I will do your work, my Goddess, throughout the cycles of the day; I will mark you in my mind and on my hands; I will teach you to my children; I will remember you in my home and on my journeys.
This week I’m away from home, presenting at a professional conference. At these conferences, you live and breathe your profession. You go to the breakfast buffets, you go to the after-parties. You collapse in your hotel room and do it all again. It’s so easy to lose sight of your personal life, your spiritual life, your deepest self, your gods.
So I brought my little Goddess totem with me. I also brought two decks of Tarot cards. Two? I thought, putting the bag into my carryon. This is ridiculous. Even one is extra weight. But I couldn’t bring my baby daughter. I couldn’t bring my garden. I couldn’t bring my pentacle jewelry, not to a professional event. I couldn’t bring the Jacaranda tree I admire from my patio. So I brought what I could carry.
* * *
Tonight and last night I skyped with my husband and daughter. My daughter is going on two, and doesn’t really understand that sometimes the image on the screen is a living person who can see you. Last night she didn’t talk to me, but kept pointing to the front door and saying, “Mama!” Tonight she cried in distress and kept trying to close my husband’s computer screen.
Paradoxically, I read it as a sign of love. Seeing Mama reduced to a moving picture was upsetting. Where was the real Mama? What was going on with this doppelgänger? Two more days, I kept saying. You’ll see Mama on Sunday. But she has no idea what that means.
In my hotel room I watched a Johnson and Johnson Mother’s Day commercial and cried.
* * *
Before I came, I obeyed a whim and looked up Pagan stores in the city hosting the conference. I found one a couple of miles away from my hotel. I don’t have a rental car, though, so I dismissed the idea of stopping in.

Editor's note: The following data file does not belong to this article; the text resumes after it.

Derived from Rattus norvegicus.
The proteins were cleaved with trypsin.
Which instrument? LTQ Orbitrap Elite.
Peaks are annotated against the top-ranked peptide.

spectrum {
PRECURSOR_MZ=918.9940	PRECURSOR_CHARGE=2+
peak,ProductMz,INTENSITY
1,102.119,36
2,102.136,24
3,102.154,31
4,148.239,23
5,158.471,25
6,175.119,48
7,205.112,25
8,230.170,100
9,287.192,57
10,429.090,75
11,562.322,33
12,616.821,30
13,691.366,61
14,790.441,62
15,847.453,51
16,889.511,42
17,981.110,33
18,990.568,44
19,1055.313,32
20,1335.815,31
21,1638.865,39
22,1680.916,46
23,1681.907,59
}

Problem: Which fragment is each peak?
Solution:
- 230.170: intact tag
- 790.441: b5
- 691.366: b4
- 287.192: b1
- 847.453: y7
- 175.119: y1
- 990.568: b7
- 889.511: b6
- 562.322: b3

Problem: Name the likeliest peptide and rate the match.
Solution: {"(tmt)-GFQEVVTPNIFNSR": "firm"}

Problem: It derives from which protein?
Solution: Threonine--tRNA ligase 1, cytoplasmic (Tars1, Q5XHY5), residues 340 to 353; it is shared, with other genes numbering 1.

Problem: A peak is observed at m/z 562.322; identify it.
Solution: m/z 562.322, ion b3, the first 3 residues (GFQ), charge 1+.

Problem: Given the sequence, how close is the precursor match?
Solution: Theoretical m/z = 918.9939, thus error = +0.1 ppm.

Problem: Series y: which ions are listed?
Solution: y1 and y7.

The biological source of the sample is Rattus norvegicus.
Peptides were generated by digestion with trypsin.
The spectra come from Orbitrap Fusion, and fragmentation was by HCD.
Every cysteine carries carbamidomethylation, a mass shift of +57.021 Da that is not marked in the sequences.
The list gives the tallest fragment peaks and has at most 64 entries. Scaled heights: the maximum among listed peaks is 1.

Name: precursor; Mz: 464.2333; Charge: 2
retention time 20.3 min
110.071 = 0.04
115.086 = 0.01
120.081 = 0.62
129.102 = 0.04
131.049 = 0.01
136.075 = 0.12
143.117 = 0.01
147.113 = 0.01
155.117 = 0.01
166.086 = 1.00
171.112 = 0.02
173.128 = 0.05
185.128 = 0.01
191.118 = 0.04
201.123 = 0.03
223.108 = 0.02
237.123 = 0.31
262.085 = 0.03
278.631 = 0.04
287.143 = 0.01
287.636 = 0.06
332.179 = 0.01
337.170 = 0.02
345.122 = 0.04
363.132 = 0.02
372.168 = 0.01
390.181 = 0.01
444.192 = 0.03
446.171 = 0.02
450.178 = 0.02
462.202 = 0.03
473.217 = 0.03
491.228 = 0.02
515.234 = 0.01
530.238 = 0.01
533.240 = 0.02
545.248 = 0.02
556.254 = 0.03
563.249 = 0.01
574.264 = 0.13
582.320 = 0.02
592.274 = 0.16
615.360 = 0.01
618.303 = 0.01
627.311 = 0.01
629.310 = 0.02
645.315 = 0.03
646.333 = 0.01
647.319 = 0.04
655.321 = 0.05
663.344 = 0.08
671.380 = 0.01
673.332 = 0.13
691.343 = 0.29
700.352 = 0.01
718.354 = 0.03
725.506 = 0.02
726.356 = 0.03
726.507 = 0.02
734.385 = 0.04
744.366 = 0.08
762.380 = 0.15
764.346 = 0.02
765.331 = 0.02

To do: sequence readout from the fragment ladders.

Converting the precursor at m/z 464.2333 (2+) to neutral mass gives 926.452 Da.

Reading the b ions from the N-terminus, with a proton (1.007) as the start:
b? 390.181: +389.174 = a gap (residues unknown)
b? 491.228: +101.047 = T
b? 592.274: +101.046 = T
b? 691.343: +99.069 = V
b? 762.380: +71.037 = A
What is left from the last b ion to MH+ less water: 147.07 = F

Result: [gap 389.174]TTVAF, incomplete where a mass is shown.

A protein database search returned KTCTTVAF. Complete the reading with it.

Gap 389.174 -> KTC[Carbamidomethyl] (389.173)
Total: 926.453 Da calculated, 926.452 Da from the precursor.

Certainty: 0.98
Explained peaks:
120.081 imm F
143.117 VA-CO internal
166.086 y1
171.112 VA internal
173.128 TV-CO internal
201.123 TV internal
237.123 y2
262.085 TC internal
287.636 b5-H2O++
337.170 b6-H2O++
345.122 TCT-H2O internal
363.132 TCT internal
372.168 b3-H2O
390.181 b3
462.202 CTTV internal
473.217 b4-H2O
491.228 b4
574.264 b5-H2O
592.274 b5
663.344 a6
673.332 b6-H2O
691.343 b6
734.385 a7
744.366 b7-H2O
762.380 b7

Yet the idea kept nagging at me. Go to this store. Go to this store. But there are Pagan stores in my home city. And this one doesn’t even look very good. They have a whole section devoted to mugs with inspirational quotes on them! Yet–Go to this store, something keeps telling me. I don’t know why, and I feel embarrassed, but I actually looked up bus routes to get there. I may go tomorrow after the conference ends and not buy anything. As far as bizarre compulsions go, this one is pretty tame–the bus ride is only about 10 minutes–but whenever I obey inexplicable impulses like this, I fear that I’m slipping into lunacy. I really hope no one finds out I’m doing this.
On the other hand, to date, I’ve never regretted following my instincts. Not when it feels this important.
Maybe I want to go to this place to touch a little bit of community. Just a few minutes with kindred spirits in this faraway place, while I’m inhabiting a life that takes up most of my time, yet is only the tiniest fraction of who I truly am.
* * *
Today, on the way back to the hotel, I saw my very first red-winged blackbird. I never knew about red-winged blackbirds. The sight of this new creature nearly knocked me over.
To think–you can live 33 years, in three different states and four different countries, and never know a bird exists until you see it!
Afterwards, I flopped down on my bed, opened up Patheos, and read Rhyd Wildermuth’s “What I Know of a Creek,” which includes a brief thought on red-winged blackbirds. It was one of those subtle numinous moments–the ones that don’t feel momentous, but don’t feel like a coincidence, either.
I miss my baby girl so much.
* * *
The first line of this post is from my Pagan version of the Jewish Sh’ma. I don’t include it in my devotionals every single day, but I do find that the frequent repetition allows me to discover deeper layers of it.
I will remember you on my journeys. But remembering is more than just remembering. It’s feeling something in your body. It’s having it even when you’re not thinking about it.
I’ll go to the damn store tomorrow. Who knows, maybe some incredible mystical experience will happen and I’ll be changed forever. More likely, though, I’ll scratch the itch, walk out empty-handed, and never know exactly what was calling me there. As they say, regrets come from what you didn’t do, not from what you did. Still–wouldn’t it be nice if we Witches and Pagans had temples and groves to visit and not just stores? I’m really tired of stores.
May you recognize your gods in all of your journeys.